For many of us, “meeting hell” is a perennial and ongoing problem, sapping both productivity and morale from our work days. So how does one of the world’s most innovative corporate cultures tackle the problem of badly managed meetings? What would Google do?
Google has not only become synonymous with technological innovation, but also as a brand that employs innovative work practices, such as the famous 20 percent time for engineers and the playful Googleplex workplaces (read more about Google here).
Mayer’s six key principles for running productive meetings are:
- Set a firm agenda. Mayer believes agendas provide focus and help participants find routes towards achieving a particular goal.
- Assign a note-taker. Mayer’s meetings tend to use multiple displays to project presentation slides, a live transcript of the meeting and a ticking stopwatch! Each element provide focus, and crucially a record, enabling non-attendees to stay informed.
- Carve out micro-meetings. Mayer routinely divides larger meetings into smaller 5-10 minute blocks to highlight particular subject areas. This enables agendas to remain flexible, but disciplined, and also allows wide-ranging discussions to occur.
- Hold office hours. Each day, for 90 minutes at 4PM, Mayer holds court with colleagues in her own office. Coworkers can choose a slot on a first-come-first-serve basis. Incredibly, she’s able to get through up to fifteen meetings in these periods.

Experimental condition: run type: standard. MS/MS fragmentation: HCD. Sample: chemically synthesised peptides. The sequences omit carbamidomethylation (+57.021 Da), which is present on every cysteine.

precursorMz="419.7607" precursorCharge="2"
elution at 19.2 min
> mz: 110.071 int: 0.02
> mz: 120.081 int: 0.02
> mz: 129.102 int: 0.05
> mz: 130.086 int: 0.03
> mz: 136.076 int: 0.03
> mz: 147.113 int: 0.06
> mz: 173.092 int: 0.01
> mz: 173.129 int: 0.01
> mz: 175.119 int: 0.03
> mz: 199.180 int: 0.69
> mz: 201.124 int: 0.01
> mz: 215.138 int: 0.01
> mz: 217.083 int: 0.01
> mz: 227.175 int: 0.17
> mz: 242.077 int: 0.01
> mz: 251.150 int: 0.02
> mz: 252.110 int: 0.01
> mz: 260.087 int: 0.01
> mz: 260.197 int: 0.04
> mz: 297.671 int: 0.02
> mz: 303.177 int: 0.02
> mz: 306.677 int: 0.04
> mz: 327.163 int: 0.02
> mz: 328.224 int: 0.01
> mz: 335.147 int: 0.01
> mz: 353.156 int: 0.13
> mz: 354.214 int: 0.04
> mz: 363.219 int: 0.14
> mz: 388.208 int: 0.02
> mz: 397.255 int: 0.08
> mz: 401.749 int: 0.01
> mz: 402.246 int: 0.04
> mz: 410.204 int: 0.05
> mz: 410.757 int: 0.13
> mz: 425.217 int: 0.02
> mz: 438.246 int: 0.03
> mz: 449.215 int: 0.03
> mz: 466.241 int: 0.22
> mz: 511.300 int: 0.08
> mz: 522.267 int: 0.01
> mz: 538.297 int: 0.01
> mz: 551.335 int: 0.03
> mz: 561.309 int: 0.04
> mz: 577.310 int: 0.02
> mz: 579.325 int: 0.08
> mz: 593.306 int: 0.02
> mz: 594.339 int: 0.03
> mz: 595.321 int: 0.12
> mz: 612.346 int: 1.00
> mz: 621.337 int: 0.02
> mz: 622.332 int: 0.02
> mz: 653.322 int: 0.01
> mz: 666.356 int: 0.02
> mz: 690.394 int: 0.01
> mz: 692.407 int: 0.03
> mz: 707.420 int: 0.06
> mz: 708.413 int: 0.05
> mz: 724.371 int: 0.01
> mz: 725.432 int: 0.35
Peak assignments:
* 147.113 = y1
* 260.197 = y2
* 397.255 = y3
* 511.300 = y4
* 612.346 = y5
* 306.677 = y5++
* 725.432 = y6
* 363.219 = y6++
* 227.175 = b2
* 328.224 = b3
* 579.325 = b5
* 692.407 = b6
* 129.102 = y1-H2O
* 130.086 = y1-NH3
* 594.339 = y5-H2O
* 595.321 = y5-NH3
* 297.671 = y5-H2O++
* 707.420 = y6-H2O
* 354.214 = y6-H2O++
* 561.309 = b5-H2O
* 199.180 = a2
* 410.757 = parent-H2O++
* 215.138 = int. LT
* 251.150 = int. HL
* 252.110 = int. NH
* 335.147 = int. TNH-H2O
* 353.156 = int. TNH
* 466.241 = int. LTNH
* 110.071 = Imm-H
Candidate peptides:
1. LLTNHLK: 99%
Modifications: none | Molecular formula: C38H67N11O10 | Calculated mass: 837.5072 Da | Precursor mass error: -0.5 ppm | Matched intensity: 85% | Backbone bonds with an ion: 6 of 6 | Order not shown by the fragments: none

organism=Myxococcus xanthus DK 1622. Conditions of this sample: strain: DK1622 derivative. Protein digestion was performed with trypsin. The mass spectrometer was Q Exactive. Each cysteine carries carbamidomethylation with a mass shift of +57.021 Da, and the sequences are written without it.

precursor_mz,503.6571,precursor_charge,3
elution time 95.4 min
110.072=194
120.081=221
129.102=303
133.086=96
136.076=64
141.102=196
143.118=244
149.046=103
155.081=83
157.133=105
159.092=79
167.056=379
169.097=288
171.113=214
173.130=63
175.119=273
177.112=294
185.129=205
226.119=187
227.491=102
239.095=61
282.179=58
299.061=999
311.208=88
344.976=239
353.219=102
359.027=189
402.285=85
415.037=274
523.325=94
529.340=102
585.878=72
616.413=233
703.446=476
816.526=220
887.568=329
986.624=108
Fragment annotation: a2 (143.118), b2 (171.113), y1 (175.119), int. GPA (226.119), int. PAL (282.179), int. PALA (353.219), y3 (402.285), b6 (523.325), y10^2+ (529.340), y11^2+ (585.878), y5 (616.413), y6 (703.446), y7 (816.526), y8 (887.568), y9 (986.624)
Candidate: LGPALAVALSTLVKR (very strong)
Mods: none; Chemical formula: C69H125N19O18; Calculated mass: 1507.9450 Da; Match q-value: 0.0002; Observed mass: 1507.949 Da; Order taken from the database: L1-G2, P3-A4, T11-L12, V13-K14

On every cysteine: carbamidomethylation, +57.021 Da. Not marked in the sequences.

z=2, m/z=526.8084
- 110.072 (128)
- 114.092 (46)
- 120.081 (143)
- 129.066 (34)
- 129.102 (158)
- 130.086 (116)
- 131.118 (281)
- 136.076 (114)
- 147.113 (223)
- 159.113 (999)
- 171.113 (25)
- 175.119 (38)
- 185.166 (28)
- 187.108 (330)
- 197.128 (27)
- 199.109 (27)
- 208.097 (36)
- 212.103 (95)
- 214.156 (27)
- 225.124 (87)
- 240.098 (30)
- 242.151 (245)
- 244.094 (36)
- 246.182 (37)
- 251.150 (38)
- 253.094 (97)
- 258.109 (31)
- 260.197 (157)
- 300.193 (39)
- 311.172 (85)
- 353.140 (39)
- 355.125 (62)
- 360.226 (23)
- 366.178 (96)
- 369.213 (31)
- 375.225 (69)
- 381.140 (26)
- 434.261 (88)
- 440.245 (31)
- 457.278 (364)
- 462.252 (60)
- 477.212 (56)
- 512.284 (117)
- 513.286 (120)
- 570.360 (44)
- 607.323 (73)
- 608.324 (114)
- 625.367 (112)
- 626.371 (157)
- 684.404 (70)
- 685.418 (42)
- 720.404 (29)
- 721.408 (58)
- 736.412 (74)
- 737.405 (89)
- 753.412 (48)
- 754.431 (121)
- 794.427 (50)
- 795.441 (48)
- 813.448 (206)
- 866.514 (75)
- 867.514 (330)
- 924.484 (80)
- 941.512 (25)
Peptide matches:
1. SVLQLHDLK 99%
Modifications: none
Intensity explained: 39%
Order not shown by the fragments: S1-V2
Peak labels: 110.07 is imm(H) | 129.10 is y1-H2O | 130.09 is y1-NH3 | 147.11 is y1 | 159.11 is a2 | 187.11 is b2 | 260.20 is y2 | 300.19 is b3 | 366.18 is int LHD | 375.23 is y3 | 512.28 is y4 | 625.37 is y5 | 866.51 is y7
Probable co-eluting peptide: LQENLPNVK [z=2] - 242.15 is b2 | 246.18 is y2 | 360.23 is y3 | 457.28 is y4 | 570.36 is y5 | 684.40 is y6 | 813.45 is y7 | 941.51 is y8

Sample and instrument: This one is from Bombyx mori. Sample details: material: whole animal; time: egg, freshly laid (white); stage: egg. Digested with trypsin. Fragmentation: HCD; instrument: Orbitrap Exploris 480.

- Discourage politics, use data. To avoid showing favoritism and to minimise office politics, Mayer insists all decisions are driven by performance-based metrics and analytics. (This approach has caused some controversies, as related by former design director Douglas Bowman.)
- Stick to the clock. The “ticking clock” mentioned earlier might sound draconian, but is apparently a source of levity at meetings, exerting a subtle motivation, but also underlining a precious commodity in a busy organisation.
Most of Mayer’s advice seems to be largely pragmatic and productive, encouraging attendee preparation and leaving the meeting itself for debate, discussion and decision. There are lessons here for everyone, and although some of the pointers may seem somewhat obvious, it’s valuable to see how industry figures manage their time. I wonder if we’ll see some of Mayer’s practices finding their way into Google’s productivity apps?
Share your tips for running productive meetings below.